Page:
The IPI global network expressed outrage after Philippine authorities ordered the shutdown of Rappler, the pioneering news organization founded by Nobel Peace Prize winner and IPI Executive Board member Maria Ressa.

Affirming an earlier decision, the Philippine Securities and Exchange Commission revoked Rappler’s certificates of incorporation on June 28 for violating foreign ownership rules.

Rappler will appeal the decision, which comes after “highly irregular” proceedings, Ressa said in a speech at the East-West Center’s International Media Conference in Honolulu, according to reports.

The Philippine SEC ordered the shutdown just two days before the end of President Rodrigo Duterte’s term. 

Rappler’s critical coverage of Duterte’s bloody war on drugs and his abuses of power has made the news organization and Ressa targets of the president. 

The Philippine SEC first revoked Rappler’s operating license in January 2018, but the newsroom denied foreign ownership — which is prohibited for mass media companies in the Philippines — and continued to operate. 

Rappler and Ressa have been the victims of a relentless harassment and intimidation campaign, ranging from online attacks to arrests and legal charges. Ressa has been hit with a series of civil and criminal cases, including charges of tax evasion, three cyber libel cases and violations of foreign ownership rules. At one point she faced up to 100 years in prison across all cases.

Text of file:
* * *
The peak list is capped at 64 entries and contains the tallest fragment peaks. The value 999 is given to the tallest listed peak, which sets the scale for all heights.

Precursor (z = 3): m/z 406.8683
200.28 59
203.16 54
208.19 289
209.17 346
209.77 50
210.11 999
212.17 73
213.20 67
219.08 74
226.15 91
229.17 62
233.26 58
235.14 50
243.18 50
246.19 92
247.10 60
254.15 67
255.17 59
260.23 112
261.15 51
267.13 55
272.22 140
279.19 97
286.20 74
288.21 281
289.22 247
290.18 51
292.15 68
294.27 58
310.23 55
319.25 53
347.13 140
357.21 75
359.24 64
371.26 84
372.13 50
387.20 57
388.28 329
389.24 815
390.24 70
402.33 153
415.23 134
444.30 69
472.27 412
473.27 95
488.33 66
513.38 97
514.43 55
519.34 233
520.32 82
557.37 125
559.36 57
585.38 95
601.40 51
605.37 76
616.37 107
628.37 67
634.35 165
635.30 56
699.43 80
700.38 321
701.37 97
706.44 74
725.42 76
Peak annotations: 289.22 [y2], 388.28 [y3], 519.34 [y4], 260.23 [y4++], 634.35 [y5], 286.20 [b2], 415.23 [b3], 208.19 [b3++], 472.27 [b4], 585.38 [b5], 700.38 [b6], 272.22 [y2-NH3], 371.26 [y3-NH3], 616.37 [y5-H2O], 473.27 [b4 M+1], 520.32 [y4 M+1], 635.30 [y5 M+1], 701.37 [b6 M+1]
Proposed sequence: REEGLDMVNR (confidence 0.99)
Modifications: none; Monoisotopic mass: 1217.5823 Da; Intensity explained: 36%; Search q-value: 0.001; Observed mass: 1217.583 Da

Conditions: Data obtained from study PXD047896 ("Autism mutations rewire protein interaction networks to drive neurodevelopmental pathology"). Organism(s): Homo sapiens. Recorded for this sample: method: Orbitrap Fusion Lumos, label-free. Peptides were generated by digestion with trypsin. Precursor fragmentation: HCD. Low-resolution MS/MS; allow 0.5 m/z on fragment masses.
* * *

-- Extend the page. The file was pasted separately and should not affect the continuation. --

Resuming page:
“The Philippine’s decision to shut down Rappler is a flagrant attempt to silence a critical media outlet and a serious violation of press freedom, which has rapidly eroded under the Duterte administration”,  IPI Deputy Director Scott Griffen said. “IPI is outraged by this order, and we call on authorities to withdraw it immediately. We stand in solidarity with Maria Ressa and Rappler who face incessant, politically motivated attacks in retaliation for simply doing their job.”

IPI Executive Board Chair Khadija Patel said: “This decision is deplorable and is testimony to the legacy of an administration that has actively impeded press freedom throughout. As we call for this order to be overturned, we also call on the newly elected president to uphold the rule of law when it comes to news media in the country and stop harassment of critical journalists.”

Newly elected president Ferdinand Marcos Jr and Vice President-elect Sara Duterte, the daughter of the outgoing president, will take office on June 30 after a landslide victory in the May elections. Civil society has raised concerns over the incoming government under Marcos Jr, the son of former dictator Ferdinand Marcos Sr, whose rule was marked by widespread human rights abuses and corruption. 

Media groups have called on Marcos Jr to ensure the protection of press freedom, after years of Duterte waging war on journalism, which has included online harassment, the closure of news networks and baseless charges against journalists.